This Twitter Thread Revealed the Horrifying Truth Behind the Indian Idol Auditions

Rudeness, verbal and physical abuse are just a few things contestants have to endure. 

Madhavi Pothukuchi
 

We all love drama, don't we? Even the least dramatic person will look twice when there's a heated argument going on. It's human nature. But it is also the reason we love/hate reality TV. You may love it outright, and catch shows like Keeping With The Kardashians or Bigg Boss. You may even cringe watch these shows, because you just can't seem to be able to take your eyes off of the hot mess. Whatever the reason, we all do it. But have we ever thought about how exactly these shows are made? 

By the virtue of being reality TV, one would think that the process is transparent — because it's all on camera, it's reality. Right? Unfortunately, multiple reports and investigations have proved that reality TV is just as scripted (or even more) than fantasy fiction. And it's especially sinister when it comes to competitive shows like Indian Idol, Roadies, and Masterchef. We are always shown certain snippets, but never the full story — turns out, there's more of a sinister reason for that, as explained by this man on his Twitter. 

Nishant Kaushik, an established author, tweeted about the time he decided to go for Indian Idol auditions, in May of 2012. He described how there was a huge queue, for kilometres, that had started early in the morning and just continued to grow. These people were completely mistreated by the organisers, who apparently did not provide any water or food, or even a place to sit anywhere. They were only shepherded from place to place, mocked by the organisers, and finally auditioned only at night, after a full 20 hours of waiting. Kaushik goes on to describe how the organisers slapped a participant, who asked when the auditions would happen. They were also openly mocked and laughed at.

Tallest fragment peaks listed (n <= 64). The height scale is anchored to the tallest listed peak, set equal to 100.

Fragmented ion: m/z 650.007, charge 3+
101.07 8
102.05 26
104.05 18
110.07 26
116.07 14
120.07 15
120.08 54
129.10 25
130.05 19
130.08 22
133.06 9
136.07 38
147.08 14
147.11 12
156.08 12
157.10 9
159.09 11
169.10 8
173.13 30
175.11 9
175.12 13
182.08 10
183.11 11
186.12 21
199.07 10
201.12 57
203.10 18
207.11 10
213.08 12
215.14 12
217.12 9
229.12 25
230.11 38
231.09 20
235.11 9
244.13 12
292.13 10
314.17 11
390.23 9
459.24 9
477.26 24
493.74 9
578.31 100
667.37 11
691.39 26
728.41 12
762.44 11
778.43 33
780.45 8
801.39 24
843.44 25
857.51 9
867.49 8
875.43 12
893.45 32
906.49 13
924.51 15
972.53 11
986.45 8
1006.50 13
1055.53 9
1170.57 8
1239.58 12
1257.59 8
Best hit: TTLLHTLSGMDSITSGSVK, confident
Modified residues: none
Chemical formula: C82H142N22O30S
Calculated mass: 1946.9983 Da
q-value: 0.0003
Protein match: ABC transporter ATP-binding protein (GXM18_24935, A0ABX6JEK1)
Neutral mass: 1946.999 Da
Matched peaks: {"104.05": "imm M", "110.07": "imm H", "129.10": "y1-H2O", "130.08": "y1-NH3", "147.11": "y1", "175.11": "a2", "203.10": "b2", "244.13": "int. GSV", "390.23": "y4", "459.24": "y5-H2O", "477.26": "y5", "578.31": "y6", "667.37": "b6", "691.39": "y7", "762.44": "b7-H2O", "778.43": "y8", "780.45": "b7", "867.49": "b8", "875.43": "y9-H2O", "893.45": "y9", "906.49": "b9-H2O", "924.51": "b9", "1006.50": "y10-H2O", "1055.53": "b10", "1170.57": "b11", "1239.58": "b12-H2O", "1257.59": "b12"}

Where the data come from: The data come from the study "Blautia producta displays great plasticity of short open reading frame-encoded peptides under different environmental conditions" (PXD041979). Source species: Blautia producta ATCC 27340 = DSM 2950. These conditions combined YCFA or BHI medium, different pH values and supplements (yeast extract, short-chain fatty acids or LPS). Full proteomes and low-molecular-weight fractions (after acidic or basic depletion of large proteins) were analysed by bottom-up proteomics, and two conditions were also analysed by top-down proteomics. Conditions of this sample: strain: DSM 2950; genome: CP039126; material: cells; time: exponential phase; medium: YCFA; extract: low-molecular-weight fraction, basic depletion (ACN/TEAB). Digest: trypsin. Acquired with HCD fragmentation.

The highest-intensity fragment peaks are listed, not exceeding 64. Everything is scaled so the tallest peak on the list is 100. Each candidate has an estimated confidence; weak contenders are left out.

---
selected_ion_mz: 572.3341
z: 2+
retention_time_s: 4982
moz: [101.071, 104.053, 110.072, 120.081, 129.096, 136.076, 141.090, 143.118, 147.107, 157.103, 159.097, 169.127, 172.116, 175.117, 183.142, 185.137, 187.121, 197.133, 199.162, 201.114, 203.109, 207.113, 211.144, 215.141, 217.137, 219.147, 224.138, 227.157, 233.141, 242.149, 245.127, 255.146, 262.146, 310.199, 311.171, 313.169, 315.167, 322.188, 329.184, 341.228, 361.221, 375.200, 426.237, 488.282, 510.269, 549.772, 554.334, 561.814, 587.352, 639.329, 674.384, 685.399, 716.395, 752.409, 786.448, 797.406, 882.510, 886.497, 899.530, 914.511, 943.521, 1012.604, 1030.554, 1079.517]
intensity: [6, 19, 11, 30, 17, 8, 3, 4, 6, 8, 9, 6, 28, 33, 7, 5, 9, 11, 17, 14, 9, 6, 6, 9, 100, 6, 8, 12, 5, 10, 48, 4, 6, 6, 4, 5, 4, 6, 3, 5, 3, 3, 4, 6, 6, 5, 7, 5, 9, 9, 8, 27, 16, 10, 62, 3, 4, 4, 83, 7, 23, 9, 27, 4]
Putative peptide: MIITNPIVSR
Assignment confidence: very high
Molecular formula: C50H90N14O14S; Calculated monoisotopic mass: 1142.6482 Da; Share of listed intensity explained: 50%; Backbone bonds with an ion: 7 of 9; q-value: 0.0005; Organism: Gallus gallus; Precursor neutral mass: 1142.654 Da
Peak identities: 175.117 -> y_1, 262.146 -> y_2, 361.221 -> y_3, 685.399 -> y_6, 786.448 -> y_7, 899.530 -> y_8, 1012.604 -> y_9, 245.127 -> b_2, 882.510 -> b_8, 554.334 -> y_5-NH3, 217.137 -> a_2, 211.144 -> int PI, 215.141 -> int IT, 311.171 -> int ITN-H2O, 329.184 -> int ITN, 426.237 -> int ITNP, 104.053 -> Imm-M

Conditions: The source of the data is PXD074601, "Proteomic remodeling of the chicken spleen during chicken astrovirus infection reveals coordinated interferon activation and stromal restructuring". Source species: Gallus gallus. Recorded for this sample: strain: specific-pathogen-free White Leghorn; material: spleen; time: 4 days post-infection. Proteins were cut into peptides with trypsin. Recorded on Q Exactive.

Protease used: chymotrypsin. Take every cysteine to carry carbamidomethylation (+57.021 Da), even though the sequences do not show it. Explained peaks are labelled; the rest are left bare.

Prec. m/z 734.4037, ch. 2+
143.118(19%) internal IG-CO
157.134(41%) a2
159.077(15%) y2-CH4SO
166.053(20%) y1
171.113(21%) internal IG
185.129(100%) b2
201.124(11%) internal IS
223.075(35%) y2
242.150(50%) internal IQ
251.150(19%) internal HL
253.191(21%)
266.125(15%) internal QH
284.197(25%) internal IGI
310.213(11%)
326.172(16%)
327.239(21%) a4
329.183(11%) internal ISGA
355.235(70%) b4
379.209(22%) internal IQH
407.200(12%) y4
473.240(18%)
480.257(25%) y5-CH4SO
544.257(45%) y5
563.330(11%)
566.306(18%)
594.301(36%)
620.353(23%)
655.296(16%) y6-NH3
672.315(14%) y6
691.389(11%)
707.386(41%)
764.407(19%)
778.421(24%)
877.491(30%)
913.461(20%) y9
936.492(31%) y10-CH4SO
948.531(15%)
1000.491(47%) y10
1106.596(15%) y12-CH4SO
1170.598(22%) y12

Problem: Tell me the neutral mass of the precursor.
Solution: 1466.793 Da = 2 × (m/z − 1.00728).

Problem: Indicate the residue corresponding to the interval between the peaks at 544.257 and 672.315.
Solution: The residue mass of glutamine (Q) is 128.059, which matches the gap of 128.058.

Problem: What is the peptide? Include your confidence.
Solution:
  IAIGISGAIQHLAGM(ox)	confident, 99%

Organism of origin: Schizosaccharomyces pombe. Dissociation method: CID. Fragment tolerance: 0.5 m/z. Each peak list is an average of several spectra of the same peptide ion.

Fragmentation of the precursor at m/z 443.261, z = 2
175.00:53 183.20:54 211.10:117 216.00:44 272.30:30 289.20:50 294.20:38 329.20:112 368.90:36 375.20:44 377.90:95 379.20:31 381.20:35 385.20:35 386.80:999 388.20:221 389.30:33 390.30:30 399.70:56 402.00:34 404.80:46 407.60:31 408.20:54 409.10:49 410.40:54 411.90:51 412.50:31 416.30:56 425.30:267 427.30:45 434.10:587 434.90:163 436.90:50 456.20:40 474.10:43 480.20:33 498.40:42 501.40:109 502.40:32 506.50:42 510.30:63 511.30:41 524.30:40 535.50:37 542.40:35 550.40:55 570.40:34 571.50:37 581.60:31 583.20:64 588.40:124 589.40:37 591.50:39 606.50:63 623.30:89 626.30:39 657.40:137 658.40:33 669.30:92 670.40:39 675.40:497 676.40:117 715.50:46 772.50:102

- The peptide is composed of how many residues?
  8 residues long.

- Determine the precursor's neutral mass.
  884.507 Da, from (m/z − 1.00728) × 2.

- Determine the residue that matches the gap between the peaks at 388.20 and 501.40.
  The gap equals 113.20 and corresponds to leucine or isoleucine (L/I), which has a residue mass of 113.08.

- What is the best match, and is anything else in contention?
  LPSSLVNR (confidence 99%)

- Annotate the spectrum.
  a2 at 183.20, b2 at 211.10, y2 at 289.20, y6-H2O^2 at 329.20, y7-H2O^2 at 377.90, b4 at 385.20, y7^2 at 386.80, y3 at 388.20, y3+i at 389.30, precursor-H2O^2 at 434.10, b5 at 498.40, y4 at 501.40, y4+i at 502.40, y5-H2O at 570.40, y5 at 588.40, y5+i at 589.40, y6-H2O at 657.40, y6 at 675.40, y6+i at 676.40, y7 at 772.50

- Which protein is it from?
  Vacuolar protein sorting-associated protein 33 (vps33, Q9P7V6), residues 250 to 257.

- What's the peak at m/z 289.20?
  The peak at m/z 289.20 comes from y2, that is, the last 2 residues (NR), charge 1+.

Read the thread here

 

 

 

 

 

 

 

 

 

 

 

 

 

This has obviously sparked major outrage, with people questioning the validity of the show. Mini Mathur, who is a former host on the show, tweeted agreeing with his statements, calling it the end of organic TV. 

This thread highlights many important issues about ethical programming and the kind of reprehensible lows, we, as a population, have sunk to. These horrific acts will not happen, if we, the audience, refuse to watch and validate their gross shows. We need and deserve better content and better working.